Blackout II: Jagged Pieces of Stone

In relation to “Blackout“, concerning judicially-enforced Islamic prohibitions against celebrating Valentine’s Day, Neil Remington Abramson commented as follows:

When I think, as a Presbyterian, about my Islamic brothers and sisters, I feel we are one in our worship of the God; together with God, also one with the Godless, in the oneness of the Tao. So, I try to contain my disapprobation of practices that are alien to my side of the street.

If they ban Valentine’s Day in Islamabad, so what? People in Pakistan are as entitled to their cultural or religious-based practices as are people in Canada. If some immigrate to Canada and ban Valentine’s Day amongst themselves, so what? We are a multicultural community – a mosaic, not a melting pot. The jagged pieces of stone are laid side to side and not overlaid in creating the overall pattern. If, having come to Canada, some criticize others for celebrating Valentine’s Day because they don’t approve, so what? Others criticize hijabs and burqas, and if some don’t approve of Valentine’s Day, then that’s their business. Jehovah’s Witnesses don’t celebrate Christmas, and that’s their business, too. In our democratic society, we all have the right to practice our beliefs, and to disapprove of others’ practices. as long as we don’t interfere with their rights to do so, despite our disapprovals. Freedom is fine, until it deprives others of their freedoms.

My line is in a different place, perhaps. Some Muslims feel free to criticize non-Muslims – even condemn non-Muslims – on religious grounds. I have no problem with that; I am confident in my own beliefs and in my own worth. It’s when some Muslims deny non-Muslims the right to criticize Islam, based on differences in religious or secular grounds, that I have a problem. Prophet Mohammed is sacred and all should acknowledge that, even when the prophet Jesus (or Martin Luther King, or whomever one believes in) is not held by some Muslims to be as sacred. Somehow, it’s OK to knock Christianity in our secular society, but to knock Islam may be seen as Islamophobia. No one even mentions Christophobia. Has it been thought of at all?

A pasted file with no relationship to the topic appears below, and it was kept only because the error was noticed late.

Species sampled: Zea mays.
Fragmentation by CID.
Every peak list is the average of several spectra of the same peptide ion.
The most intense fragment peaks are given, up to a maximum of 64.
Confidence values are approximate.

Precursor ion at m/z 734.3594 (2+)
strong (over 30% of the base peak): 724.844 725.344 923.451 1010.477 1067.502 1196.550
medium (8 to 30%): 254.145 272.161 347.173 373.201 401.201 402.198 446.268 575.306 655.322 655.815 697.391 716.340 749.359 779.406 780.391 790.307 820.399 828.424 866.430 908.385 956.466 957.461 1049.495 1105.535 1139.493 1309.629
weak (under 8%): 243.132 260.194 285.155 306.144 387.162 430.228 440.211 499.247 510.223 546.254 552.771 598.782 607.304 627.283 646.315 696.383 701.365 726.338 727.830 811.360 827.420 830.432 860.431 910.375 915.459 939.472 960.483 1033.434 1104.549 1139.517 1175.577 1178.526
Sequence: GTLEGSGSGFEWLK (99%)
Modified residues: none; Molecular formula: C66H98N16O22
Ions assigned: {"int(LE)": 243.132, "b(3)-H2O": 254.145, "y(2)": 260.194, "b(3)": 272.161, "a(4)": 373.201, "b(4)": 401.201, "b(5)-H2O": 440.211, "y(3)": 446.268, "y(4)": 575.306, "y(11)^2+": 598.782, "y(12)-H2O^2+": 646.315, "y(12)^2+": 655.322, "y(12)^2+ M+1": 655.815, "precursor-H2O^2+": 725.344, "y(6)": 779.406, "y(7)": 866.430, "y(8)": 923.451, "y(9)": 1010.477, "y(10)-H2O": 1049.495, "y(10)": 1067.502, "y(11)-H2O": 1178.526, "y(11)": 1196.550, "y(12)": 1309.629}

On the other hand, we should acknowledge that no one is perfect, and everyone is unique, across religions. How can one even generalize along religious lines? When swastikas are painted on mosques and synagogues, and a Canadian citizen murders six praying Muslims in a Quebec mosque, perhaps Pogo was right when he said, “We advanced upon the enemy and they were us.”

For a number of people, there’s much to be said for “political correctness”, when the alternative is honesty, or violence.


About brucelarochelle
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